A mother claims her daughter was hit with a paddle and forced to eat rotten food as part of a sorority hazing ritual.
On Wednesday, speaking out for the first time, Sue Levy Giles said while her daughter Alexandria was pledging to the sorority Alpha Kappa Alpha at the University of Pittsburgh in February, she and eleven other pledges were physically attacked in a dark basement. “She had been kicked, pushed, punched, and slapped. She had been forced to ingest rotten food,” Levy Giles told CBS Philly, adding that her daughter broke a tooth during the incident.
Levy Giles and the university’s dean of students did not return Yahoo Lifestyle’s request for comment.
However, Leona Dotson, communications chairman of the sorority sent Yahoo Lifestyle the following statement: “Alpha Kappa Alpha Sorority has a zero-tolerance policy for hazing in our sorority and we take any allegations of this nature very seriously. We were appalled to learn of hazing allegations against a suspended member who is no longer a student at the University of Pittsburgh. We believe that all existing and prospective members have the right to be treated with dignity and respect. We ensure members’ rights by disciplining those who violate Alpha Kappa Alpha Sorority’s policies and procedures.” Dotson added that AKA educates incoming members about hazing and provides an anonymous system for reporting abuse.
In February, the sorority made national headlines when all 12 pledges filed a police report after a mother noticed a bruise on her daughter’s arm while visiting her on campus.
At the time, Penn Hills Police Chief Howard Burton told NBC, “During the course of this, they were maybe hit with a paddle of some sort,” Burton said. “We’ve got a lot of girls who don’t want to talk about it. If they don’t want to be victims there’s not a heck of a lot we can do with that.” The sorority is currently under suspension.
Levy Giles — also a member of AKA — says Alexandria has always wanted to join the ranks of the organization, founded in 1908 for African-American women. “She would wear pink and green. Her room at one point was pink and green. She always looked forward to becoming a member of the sorority,” she told CBS Philly. “As a mom, I’m sorry but I wish I could have protected her but I entrusted her to the university. I entrusted her to my sorority.”
Despite classic research that shows more women than men believe Greek pledging should be a positive experience, there’s no shortage of sorority horror stories.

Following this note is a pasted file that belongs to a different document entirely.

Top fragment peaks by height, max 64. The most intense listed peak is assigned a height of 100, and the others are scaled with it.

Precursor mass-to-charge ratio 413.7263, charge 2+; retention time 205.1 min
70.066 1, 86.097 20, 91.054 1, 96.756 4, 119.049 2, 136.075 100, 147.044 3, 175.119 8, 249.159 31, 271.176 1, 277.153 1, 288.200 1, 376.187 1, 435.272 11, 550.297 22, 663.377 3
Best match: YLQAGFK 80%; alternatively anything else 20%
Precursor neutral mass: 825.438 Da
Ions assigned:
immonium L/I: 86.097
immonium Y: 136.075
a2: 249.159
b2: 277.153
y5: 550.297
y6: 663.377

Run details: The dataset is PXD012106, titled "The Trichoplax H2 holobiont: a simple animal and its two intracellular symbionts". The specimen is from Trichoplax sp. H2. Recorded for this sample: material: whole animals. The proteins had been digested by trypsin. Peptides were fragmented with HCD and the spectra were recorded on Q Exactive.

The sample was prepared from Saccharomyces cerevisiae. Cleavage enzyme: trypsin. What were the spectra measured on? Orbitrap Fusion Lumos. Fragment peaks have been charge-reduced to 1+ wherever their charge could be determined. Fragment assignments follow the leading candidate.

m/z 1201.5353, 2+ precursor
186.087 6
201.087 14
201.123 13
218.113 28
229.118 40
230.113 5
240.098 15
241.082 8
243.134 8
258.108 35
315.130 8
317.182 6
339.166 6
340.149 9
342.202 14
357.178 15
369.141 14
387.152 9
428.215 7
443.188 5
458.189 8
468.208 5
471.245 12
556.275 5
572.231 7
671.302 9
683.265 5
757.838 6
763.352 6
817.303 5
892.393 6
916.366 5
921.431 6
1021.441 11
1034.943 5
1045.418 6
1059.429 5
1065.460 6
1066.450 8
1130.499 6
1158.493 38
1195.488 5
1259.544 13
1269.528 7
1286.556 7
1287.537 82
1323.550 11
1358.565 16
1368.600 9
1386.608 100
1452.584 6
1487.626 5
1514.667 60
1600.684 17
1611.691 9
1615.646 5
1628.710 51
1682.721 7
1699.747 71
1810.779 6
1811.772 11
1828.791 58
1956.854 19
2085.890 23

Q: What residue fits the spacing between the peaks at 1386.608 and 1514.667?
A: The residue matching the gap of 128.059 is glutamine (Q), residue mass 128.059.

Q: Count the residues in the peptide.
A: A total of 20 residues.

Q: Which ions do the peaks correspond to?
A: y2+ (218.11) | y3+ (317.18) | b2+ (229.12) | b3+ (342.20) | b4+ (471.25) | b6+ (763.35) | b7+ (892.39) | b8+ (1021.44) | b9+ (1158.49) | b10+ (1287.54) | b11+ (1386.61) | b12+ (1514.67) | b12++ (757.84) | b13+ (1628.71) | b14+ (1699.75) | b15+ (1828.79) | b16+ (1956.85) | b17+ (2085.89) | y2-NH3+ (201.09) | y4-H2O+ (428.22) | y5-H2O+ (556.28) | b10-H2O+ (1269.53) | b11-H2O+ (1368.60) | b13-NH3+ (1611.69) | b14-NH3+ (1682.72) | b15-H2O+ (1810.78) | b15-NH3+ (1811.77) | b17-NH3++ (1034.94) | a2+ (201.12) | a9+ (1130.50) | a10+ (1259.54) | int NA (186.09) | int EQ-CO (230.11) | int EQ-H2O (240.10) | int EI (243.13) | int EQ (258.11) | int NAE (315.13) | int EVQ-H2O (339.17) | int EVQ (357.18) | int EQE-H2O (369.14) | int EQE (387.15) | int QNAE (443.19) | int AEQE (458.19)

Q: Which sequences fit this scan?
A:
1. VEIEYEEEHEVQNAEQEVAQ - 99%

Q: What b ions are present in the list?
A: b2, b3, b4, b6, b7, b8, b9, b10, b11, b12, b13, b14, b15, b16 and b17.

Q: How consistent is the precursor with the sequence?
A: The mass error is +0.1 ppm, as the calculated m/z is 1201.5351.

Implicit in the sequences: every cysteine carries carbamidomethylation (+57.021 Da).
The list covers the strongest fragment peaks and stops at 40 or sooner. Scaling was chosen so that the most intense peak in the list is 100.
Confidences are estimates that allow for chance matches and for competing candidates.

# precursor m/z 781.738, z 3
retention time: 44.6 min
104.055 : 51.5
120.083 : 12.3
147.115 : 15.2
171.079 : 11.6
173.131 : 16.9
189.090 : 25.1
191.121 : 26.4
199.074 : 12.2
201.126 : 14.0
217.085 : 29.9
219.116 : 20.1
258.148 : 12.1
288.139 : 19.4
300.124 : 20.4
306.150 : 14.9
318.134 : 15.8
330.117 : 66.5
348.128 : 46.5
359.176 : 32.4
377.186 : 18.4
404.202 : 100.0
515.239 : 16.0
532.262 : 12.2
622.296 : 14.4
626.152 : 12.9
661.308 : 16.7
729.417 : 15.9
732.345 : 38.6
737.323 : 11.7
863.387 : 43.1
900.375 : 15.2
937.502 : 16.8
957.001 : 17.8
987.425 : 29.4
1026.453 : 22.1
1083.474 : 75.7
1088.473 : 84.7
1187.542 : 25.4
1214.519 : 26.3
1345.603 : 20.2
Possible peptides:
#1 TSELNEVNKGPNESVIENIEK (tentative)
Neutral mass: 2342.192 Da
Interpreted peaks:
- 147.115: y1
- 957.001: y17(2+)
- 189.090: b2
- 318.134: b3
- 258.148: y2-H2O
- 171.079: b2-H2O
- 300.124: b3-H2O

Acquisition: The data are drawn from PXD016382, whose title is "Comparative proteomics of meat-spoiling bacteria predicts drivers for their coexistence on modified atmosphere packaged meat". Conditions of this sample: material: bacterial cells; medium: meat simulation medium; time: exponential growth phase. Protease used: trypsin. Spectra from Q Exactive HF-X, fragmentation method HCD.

In 2010, a woman named Joanne (who used a pseudonym for security reasons), told ABC News that while pledging at an unnamed sorority at Penn State Altoona in 2008, she and other women endured verbal abuse while standing on their heads against concrete walls. If a pledge moved, a sorority sister would repeatedly bang their heads into the wall.
Other tasks included cleaning the floor with her fingernails, being pressured into drinking black water, and attending 2 a.m. group meetings.
The treatment caused Joanne to switch campuses but that didn’t stop the harassment. “All the sisters and pledges turned on me,” she told ABC News. “My car was keyed. I was getting threatening text messages every day. The second semester I couldn’t sleep because I would have nightmares.”
In 2012, Britteny Starling, a Zeta Phi Beta pledge at UC Berkeley filed a lawsuit against the sorority for beating her on the head until she recited the history of the group, forcing her to clean juice from the floor using her back, removing her shirt, and not allowing her to sleep at night or use the bathroom.
A former Dartmouth University student named Ravital Segal wrote in the Huffington Post that her experience pledging for Kappa Kappa Gamma included being blindfolded and force-fed alcohol in a car. As a result, she woke up intubated in the intensive care unit of a hospital cut and bloodied with broken teeth. “The doctor informed me that I had entered the hospital with a .399 blood alcohol content,” she wrote. “I soon learned that a .4 BAC is coma and death. I was literally one sip of alcohol away from dying.”
Why do pledges tolerate the abuse? Research shows that hazing triggers a disturbing cycle: The harsh treatment harms one’s self-esteem and people who undergo these induction rituals feel needier and more dependent on their peers as a result.
Joanne told ABC News that while she refused to drink the black water and left, “I ended up coming back [to carry out a different punishment] because they called me and yelled at me. I didn’t know what else to do.”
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